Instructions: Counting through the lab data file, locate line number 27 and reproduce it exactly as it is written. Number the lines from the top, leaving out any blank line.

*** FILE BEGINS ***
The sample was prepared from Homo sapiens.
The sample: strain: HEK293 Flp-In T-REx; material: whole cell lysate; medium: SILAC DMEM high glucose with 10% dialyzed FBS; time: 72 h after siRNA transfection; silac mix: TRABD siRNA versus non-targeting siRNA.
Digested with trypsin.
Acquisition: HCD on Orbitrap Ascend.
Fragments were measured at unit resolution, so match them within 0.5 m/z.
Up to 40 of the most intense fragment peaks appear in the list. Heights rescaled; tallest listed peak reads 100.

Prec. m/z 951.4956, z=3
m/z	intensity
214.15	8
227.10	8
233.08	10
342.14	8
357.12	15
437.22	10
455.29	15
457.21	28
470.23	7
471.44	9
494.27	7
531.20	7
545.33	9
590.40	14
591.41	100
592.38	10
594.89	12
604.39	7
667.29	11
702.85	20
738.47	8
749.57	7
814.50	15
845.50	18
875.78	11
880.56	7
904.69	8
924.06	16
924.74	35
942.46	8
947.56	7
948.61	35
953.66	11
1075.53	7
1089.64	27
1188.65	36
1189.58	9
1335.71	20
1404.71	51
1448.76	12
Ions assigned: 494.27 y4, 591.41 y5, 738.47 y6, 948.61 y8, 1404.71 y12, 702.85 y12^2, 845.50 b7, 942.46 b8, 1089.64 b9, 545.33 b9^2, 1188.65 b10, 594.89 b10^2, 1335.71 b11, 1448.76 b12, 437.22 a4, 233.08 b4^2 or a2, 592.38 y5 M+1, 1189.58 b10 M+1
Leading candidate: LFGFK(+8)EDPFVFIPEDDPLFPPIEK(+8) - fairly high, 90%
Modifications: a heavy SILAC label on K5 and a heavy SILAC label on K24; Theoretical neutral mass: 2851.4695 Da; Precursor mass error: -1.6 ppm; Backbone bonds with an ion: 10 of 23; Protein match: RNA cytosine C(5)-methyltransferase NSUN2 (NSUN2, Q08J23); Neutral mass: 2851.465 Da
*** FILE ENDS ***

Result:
667.29	11